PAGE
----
At this point, the story gets pretty silly. The Cloud gets injured and is taken away to recover in a giant ninja temple. Ninjas on the good side must capture him and take him back to Japan to sort out why he’s behaving like a jerk. Cue spectacular cable sword fighting scene in the Himalayas. Then, he remembers why he’s acting like such a jerk. He was framed for murdering his master. He joined the bad guys to get revenge for being framed. In that case, why the hell didn’t he kill the bad guys when he had a chance during the prison breakout?

Then, we move on to the big unveiling of the Cobra Commander’s brand spanking new superweapon after some nuclear brinksmanship. The superweapon, as you’ve guessed forms the crux of the story. I’ll spoil it now, it’s destroyed with one second to spare by Roadblock sending an abort command (Wait…what? That’s a crap design of a superweapon!). Everyone’s happy at the end because they all get promotions. Now, on to the bad science part.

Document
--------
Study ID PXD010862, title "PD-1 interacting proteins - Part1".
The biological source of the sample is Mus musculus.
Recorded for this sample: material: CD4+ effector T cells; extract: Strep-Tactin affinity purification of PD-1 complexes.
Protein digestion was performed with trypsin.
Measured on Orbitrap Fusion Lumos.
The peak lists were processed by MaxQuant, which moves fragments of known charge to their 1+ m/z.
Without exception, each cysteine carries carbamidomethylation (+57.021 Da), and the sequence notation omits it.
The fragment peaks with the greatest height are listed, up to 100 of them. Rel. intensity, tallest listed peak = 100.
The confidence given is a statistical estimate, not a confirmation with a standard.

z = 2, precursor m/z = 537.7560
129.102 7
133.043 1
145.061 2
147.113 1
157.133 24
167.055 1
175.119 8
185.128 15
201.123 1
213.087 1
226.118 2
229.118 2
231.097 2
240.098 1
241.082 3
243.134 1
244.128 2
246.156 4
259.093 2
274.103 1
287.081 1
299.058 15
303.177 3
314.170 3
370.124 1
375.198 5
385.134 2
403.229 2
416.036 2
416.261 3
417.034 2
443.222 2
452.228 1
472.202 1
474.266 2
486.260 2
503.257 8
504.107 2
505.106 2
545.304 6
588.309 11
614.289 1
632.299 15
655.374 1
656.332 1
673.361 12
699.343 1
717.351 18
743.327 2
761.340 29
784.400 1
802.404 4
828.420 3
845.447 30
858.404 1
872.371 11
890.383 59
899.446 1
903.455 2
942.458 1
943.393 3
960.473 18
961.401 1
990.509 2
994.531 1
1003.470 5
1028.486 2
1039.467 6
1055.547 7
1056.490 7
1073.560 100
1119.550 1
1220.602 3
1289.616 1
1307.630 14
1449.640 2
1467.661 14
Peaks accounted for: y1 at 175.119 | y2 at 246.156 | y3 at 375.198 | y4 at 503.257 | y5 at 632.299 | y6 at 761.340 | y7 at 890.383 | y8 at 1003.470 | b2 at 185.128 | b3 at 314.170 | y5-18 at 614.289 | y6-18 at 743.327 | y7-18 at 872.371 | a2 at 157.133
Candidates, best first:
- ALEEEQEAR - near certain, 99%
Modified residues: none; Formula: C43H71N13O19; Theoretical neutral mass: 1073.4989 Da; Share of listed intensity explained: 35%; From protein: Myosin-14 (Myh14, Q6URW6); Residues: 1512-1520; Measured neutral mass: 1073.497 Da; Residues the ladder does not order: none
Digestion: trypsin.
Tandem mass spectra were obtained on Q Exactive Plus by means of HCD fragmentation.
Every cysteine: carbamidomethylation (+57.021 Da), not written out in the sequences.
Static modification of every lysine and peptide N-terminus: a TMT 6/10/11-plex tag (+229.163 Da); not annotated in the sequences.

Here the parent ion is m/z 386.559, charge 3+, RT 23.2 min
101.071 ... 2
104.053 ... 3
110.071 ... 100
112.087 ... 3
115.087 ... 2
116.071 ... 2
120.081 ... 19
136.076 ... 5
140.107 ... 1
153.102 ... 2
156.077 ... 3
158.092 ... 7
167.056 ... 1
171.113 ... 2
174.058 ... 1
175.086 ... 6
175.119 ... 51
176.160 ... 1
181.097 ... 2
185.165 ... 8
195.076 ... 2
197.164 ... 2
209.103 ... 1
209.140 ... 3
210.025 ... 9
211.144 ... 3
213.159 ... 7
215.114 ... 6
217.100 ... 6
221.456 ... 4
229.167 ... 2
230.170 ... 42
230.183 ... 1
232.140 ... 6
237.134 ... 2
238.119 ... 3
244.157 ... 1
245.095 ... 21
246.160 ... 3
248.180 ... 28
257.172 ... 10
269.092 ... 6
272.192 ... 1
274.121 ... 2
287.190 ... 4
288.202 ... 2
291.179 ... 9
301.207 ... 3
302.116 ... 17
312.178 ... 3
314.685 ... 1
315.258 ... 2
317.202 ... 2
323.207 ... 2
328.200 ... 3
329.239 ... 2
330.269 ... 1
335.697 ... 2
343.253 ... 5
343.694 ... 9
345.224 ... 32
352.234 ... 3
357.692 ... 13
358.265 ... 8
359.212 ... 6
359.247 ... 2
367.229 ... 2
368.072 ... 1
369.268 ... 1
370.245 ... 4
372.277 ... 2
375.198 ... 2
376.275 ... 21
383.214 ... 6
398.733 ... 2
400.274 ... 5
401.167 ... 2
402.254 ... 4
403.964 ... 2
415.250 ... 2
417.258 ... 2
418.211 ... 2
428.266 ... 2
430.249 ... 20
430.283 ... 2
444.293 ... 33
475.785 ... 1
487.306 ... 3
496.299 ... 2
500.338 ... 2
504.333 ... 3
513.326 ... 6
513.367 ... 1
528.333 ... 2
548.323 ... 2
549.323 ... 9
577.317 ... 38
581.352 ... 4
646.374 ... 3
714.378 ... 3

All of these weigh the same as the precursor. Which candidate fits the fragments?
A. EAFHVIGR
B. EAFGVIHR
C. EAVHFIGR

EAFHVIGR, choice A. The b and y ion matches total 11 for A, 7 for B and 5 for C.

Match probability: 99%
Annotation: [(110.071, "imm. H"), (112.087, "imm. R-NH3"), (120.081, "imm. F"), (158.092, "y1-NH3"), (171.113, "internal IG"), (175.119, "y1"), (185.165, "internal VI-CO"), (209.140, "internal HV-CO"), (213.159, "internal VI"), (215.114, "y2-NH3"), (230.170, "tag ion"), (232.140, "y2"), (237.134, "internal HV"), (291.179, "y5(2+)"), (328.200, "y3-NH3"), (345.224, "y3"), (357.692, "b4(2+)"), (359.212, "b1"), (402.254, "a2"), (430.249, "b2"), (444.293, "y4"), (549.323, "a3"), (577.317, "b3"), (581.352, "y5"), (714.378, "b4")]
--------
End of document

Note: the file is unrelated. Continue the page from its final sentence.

The principles behind the superweapon are sound. Shoot an object from space and due to the high speed, it will do a hell of a lot of damage. Definitely beats a laser beam. But herein lies the question. How did they get those satellites up there? They’re pretty big, look extremely heavy and use a LOT of power and would have taken years to get up there with rockets. Didn’t the CIA and FBI wonder what was going on? More to the point, didn’t every other intelligence agency? Rocket launches are pretty rare and spectacular events. Then there’s the weapon itself.